Don’t Make Conscious Effort When Improving Your English

By Robby

If you are new here please read this first.

Don't Make Conscious Effort when Improving EnglishToday’s article is dedicated to the importance of not forcing yourself when it comes to learning the English language and also when it comes to spoken English performance.

  • Have you ever noticed that the harder you try to memorize new English vocabulary, the more difficult it actually becomes?
  • Have you been trying to make certain English words part of your active vocabulary to no avail?
  • And you certainly have had situations when you just can’t remember a word even though it’s right on the tip of your tongue!

The funny thing is – the moment you stop forcing yourself to remember the word, it just pops up in your mind when you’ve stopped thinking about it… 😀

Similar things may have happened in terms of new English vocabulary acquisition – you remember odd words or phrases you’ve only heard a few times before and they’re stuck with you all the while you’re trying to drill some other words in your memory but they just keep evading you!

Conscious Effort = Decreased Performance

Throughout my lifetime long experiences as an English student I’ve learned many times over that the moment you start making a conscious effort in order to learn new English vocabulary and phraseology, it becomes mentally more challenging and renders the whole process less effective.

If you’re forcing yourself to memorize something, your subconscious mind may work against it, and as a result you may find it more difficult to memorize new English words and word combinations.

Same goes with your spoken English performance.

You’ll definitely find it much easier to speak fluent English if you don’t try to force yourself to recall the proper words and also if you don’t apply grammar rules as you go along.

The Best Performance in Any Field is Easy by Its Nature!

If you think about a little bit more, you’ll definitely recall quite a few examples from your past.

If you’re a driver, you’ll know how stressful it is to drive while being scrutinized by someone else.

It makes you aware of every single action, every little step you make when performing maneuvers on the road.

That in turn leads to a worsening performance because you can’t be fully engaged in the process while focusing on the details and forcing yourself to get them right!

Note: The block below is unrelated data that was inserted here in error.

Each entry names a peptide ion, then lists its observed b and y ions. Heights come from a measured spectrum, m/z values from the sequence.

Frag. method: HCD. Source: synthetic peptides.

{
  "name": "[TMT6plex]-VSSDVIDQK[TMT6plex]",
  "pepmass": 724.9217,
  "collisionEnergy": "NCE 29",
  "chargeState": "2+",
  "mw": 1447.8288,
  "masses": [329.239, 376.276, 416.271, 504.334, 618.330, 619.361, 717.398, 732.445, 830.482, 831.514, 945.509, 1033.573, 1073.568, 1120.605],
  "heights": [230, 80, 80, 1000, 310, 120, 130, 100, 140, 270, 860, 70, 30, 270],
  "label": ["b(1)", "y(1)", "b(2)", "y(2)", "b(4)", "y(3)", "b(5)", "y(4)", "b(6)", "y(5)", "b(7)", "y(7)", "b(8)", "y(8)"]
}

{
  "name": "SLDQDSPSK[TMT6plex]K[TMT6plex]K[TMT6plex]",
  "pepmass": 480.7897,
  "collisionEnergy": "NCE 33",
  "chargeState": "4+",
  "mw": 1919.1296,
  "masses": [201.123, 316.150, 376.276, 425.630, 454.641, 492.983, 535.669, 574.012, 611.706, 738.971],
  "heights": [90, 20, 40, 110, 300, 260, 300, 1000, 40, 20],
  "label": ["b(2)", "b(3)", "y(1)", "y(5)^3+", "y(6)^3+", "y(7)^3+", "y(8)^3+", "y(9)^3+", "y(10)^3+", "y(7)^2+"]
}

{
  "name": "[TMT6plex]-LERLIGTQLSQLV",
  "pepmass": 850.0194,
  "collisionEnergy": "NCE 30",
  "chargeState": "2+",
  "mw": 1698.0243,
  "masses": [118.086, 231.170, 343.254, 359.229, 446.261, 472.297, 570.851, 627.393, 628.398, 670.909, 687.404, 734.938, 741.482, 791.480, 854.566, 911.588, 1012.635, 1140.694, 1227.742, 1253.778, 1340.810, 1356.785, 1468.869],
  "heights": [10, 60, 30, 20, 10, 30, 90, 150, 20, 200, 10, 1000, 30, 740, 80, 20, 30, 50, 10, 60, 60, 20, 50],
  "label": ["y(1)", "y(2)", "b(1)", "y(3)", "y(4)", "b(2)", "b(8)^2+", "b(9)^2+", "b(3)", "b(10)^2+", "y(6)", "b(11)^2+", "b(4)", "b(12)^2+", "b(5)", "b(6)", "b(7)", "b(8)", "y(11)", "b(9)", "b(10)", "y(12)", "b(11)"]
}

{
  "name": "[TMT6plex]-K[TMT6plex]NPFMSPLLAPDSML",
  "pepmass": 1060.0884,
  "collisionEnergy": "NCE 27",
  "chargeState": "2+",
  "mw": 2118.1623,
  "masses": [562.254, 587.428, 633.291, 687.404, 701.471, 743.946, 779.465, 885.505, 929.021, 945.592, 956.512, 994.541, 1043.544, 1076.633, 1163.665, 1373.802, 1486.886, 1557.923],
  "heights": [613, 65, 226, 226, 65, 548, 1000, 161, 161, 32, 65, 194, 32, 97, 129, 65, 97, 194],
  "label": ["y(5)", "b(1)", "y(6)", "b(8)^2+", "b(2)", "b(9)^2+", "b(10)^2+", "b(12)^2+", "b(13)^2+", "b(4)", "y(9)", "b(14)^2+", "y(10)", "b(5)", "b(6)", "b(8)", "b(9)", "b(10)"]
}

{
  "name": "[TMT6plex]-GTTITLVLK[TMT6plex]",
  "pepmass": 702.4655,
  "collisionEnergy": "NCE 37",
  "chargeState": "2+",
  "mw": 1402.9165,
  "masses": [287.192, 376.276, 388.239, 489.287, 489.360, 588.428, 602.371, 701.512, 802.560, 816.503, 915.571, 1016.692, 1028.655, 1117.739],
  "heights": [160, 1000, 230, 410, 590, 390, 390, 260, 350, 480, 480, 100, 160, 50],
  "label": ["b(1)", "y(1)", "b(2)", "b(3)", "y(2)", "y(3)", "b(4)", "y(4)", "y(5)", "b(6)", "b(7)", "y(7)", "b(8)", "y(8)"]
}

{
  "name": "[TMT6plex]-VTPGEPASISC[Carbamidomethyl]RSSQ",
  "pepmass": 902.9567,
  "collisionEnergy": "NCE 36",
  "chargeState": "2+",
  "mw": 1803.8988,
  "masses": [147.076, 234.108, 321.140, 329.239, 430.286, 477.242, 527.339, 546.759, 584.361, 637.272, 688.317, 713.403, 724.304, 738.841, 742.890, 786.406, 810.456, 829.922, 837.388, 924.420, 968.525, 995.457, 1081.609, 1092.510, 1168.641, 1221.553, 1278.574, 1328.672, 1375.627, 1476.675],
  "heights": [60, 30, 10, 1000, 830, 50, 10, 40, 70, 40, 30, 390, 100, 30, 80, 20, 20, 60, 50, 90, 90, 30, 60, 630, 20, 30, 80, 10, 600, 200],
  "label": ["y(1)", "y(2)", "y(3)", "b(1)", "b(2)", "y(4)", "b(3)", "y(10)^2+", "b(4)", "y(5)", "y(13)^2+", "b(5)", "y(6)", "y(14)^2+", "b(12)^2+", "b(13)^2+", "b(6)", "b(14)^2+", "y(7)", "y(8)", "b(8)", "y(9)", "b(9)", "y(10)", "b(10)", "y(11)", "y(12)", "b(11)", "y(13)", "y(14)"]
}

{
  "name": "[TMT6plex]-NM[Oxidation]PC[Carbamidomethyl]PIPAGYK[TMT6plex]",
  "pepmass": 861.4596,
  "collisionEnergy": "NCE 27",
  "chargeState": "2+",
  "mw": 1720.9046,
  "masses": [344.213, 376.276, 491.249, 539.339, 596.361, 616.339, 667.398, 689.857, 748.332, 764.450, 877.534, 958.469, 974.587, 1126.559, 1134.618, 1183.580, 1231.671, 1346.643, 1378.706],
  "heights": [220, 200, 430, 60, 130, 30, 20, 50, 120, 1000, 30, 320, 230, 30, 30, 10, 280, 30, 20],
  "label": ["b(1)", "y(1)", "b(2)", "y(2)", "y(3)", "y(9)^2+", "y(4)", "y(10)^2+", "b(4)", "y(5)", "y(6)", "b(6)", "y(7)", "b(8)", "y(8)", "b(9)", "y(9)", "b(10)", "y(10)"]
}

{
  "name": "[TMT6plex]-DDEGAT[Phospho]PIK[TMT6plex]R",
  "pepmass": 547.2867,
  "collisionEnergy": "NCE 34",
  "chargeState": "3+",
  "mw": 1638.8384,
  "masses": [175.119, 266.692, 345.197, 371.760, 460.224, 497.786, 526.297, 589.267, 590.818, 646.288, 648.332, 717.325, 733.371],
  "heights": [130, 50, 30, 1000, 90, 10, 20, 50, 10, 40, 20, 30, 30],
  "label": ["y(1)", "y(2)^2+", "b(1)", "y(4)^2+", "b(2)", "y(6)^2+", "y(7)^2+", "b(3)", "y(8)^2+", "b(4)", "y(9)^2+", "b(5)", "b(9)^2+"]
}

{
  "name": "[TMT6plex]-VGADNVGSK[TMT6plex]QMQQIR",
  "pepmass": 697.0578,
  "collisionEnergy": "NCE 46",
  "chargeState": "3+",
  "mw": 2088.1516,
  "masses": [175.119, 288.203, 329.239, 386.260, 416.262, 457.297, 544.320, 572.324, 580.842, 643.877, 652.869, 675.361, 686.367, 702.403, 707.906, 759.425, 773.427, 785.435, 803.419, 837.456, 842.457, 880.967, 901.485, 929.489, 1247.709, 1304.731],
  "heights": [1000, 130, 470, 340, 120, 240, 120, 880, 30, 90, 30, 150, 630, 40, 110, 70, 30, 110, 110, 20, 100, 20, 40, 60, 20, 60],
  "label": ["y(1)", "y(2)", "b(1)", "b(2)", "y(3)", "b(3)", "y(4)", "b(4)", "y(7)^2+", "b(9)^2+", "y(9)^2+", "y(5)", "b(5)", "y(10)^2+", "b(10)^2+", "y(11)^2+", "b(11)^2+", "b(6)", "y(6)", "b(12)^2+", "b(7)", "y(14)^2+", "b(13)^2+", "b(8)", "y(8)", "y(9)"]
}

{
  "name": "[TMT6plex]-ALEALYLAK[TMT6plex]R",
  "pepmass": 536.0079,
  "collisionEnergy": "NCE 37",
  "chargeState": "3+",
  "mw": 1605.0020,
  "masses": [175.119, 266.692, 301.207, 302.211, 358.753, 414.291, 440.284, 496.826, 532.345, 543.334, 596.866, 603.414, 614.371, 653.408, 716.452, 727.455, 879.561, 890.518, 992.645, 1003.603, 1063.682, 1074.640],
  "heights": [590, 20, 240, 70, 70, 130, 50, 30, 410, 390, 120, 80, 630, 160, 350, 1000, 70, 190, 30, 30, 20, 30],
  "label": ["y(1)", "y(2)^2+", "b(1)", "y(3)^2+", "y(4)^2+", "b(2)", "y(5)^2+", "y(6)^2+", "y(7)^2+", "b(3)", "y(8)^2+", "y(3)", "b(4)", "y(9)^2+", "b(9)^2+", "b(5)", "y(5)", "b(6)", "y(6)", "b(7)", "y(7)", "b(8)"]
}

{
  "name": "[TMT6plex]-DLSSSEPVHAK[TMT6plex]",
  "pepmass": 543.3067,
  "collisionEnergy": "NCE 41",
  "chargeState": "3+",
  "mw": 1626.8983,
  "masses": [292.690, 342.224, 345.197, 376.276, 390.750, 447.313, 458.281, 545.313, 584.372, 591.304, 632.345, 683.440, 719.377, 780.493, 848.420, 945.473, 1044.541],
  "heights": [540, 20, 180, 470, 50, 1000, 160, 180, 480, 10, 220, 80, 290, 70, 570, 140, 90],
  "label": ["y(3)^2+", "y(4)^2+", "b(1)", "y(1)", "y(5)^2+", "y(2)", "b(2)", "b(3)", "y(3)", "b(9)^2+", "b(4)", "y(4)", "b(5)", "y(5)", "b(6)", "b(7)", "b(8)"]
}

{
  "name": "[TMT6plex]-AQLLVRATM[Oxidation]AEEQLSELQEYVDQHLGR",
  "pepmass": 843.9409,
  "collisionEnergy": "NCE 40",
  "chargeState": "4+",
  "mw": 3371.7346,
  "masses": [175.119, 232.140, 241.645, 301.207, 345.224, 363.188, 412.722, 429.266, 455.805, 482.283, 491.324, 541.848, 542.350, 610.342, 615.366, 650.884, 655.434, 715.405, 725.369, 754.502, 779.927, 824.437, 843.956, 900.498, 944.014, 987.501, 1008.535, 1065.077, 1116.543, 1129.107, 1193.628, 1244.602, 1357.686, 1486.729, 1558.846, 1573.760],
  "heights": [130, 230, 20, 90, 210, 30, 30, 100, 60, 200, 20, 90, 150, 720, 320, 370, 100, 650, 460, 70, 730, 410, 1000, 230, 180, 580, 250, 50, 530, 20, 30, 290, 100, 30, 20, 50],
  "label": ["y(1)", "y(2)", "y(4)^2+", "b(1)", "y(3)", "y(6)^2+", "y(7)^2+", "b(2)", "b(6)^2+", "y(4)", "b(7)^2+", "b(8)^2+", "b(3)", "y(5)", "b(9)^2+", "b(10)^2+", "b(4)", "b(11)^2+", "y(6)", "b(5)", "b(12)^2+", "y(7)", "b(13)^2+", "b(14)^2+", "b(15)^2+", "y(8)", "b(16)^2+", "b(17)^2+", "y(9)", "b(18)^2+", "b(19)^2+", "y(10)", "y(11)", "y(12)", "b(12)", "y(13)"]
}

Think of any activity you’re good at, and you’ll realize that you’re performing best at times when you almost forget what you’re actually doing!

When you’re capable of achieving a complete automation of a process – that’s when you’re at the top of your performance, and forceful action is totally out of question!

Have you ever seen a professional rock band guitarist forcing himself to get the chords right when performing?

Can you imagine a scientist forcing himself to acquire more knowledge? He’s being so eager to learn that he literally devours new formulas and equations, but that activity isn’t forceful by any means!

The very same goes when learning and speaking a language.

New vocabulary and phraseology is best acquired when you don’t even make a conscious effort to do so, and you can also speak more fluently when you don’t think about it! 😉


P.S. Would you like to find out why I’m highlighting some of the text in red? Read this article and you’ll learn why it’s so important to learn idiomatic expressions and how it will help you to improve your spoken English!

P.S.S. Are you serious about your spoken English improvement? Check out my English Harmony System HERE!


English Harmony System

P.S. Are you serious about your spoken English improvement? Check out the English Harmony System HERE!

English Harmony System
  • Well… It’s actually not how I meant it; please read the comment below to see what exactly I had in mind when saying ‘don’t make conscious effort’.